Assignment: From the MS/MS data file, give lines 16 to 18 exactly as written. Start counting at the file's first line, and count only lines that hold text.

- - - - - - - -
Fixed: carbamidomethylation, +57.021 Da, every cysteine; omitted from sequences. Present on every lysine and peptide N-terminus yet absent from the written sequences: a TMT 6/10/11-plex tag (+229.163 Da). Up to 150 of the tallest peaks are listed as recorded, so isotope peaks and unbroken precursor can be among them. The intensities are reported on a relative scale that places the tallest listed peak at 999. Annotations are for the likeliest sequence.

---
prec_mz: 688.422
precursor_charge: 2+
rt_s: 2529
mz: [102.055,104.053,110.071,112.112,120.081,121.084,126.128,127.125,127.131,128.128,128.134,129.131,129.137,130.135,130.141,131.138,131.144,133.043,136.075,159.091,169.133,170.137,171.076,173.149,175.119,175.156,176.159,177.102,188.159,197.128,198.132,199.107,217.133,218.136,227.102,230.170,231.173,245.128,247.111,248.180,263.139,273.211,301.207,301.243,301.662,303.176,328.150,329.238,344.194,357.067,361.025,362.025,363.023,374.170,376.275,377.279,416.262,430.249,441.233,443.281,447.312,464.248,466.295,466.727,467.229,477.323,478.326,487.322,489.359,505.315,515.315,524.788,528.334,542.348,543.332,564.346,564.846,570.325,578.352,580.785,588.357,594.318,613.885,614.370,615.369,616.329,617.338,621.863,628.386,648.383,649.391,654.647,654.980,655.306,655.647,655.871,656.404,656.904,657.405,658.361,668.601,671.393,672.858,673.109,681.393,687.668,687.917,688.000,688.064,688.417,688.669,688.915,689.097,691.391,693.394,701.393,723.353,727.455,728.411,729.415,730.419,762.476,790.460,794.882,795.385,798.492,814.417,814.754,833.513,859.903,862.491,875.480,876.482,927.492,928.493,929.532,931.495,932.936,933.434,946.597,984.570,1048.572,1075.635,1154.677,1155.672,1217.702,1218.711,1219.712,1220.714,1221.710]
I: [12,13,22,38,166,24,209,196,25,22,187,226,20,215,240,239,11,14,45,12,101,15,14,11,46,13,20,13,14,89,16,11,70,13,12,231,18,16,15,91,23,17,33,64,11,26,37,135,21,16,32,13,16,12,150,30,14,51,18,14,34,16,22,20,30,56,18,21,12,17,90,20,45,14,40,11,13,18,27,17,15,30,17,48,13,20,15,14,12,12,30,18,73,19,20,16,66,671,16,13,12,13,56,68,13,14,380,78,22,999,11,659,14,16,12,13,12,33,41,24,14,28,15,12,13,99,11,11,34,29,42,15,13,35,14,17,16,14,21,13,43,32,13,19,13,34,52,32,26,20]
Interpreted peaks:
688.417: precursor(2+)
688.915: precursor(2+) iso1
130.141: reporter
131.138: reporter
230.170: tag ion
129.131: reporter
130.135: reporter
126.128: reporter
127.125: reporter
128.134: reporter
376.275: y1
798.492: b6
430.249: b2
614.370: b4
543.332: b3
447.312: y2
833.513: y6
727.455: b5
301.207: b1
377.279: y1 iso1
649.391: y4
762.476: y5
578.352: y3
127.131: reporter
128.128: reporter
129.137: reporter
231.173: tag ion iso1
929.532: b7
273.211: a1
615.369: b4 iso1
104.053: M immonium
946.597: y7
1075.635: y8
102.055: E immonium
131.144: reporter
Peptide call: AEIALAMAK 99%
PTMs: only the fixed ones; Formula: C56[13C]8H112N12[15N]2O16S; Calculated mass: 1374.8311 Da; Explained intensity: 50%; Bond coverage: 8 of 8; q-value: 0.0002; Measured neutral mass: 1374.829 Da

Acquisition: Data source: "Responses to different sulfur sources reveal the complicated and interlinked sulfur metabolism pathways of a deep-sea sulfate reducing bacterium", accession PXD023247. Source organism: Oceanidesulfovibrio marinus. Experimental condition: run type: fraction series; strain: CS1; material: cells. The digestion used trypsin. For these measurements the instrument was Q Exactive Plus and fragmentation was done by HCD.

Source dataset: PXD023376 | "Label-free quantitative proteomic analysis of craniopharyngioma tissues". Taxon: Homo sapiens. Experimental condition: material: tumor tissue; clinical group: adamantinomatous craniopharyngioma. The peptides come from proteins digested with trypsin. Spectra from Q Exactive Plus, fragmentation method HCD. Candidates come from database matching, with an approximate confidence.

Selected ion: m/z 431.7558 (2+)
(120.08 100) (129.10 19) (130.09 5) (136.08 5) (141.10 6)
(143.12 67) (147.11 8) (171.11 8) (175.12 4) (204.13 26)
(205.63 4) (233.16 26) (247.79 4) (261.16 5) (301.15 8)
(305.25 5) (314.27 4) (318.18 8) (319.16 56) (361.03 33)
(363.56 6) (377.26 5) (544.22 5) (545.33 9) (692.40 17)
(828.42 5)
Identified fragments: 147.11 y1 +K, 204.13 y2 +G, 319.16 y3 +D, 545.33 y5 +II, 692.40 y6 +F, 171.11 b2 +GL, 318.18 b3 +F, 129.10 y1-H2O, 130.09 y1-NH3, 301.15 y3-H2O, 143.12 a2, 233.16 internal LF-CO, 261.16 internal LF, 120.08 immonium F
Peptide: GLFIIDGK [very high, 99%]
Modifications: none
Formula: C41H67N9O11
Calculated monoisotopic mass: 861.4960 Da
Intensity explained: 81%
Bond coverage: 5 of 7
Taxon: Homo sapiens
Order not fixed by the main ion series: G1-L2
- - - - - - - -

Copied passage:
126.128: reporter
127.125: reporter
128.134: reporter